While Party and businesses extol the merits of the Dizigui, a 17th century book of Confucian guidance for children, Tea Leaf Nation’s Rachel Lu reports resistance from the public:
Given the text’s emphasis on obedience, it’s not hard to understand why the ruling Communist Party has come to embrace Dizigui in spite of its tumultuous relationship with Confucianism. (During the Cultural Revolution, a violent and turbulent period from 1966 to 1976 aimed at stamping out vestiges of Chinese “feudal” culture, Mao Zedong fiercely denounced the Confucian belief system.) But by 2009, Xi Jinping, then expected to be China’s next president, specifically named the text as recommended reading for party cadres. A professor at the Central Communist Party School, which trains Chinese officials, wrote a book called Everybody Should Study Dizigui, and party organizations in far-flung corners of the country have convened study sessions on the text.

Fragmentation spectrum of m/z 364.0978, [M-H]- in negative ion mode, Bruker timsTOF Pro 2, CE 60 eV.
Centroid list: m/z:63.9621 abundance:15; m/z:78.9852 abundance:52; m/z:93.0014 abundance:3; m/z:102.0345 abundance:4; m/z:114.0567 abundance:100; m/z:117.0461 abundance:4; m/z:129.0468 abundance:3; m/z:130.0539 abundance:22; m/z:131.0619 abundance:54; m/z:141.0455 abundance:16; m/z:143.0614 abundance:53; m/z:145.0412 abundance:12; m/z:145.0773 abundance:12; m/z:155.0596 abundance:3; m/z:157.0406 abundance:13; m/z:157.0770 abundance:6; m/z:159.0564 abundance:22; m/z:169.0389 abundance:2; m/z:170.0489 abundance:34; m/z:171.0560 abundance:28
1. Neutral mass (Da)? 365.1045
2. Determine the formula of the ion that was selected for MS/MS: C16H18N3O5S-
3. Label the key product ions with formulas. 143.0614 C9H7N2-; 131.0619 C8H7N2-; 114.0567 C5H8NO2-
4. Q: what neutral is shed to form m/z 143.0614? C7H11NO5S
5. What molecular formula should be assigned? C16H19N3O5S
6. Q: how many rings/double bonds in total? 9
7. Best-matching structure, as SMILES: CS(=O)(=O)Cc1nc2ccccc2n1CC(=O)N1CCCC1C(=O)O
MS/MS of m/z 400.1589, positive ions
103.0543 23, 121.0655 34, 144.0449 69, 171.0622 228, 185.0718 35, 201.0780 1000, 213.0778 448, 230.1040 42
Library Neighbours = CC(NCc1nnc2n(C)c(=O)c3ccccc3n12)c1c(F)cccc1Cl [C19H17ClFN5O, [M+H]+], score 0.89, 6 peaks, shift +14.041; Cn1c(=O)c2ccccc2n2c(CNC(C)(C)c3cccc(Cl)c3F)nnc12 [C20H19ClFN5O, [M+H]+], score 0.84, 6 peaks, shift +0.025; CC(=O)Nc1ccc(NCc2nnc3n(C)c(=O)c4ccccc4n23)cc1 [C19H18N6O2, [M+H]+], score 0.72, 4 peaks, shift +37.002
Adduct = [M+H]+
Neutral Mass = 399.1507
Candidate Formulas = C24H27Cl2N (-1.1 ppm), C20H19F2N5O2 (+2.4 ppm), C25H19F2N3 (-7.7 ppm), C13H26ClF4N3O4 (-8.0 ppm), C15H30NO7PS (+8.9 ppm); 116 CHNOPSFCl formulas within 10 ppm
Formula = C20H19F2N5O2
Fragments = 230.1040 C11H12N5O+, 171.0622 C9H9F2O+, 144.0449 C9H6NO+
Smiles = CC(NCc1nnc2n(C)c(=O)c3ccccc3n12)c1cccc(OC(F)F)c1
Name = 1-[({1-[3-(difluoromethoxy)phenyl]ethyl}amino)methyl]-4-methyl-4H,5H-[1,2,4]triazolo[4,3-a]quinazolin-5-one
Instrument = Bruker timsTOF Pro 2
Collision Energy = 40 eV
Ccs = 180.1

[…] Many Chinese, however, aren’t pleased by the newfound popularity of this ancient wisdom. To them, the increasing popularity of Dizigui feels like a throwback to a darker age when education encouraged conformity and suppressed free thought; not exactly the best way to prepare children for a 21st-century knowledge economy. [… A]fter the Jan. 1 children’s reading in Beijing, screenwriter Zheng Xiaochong commented on Sina Weibo, China’s Twitter, that the text “is a part of a zombie culture with no ability to innovate.” Another Weibo user argued that it was effective — but only “for training slaves.” [Source]
In this week’s New Yorker, Evan Osnos also looks at the resurgent use of Confucianism for stability and profit.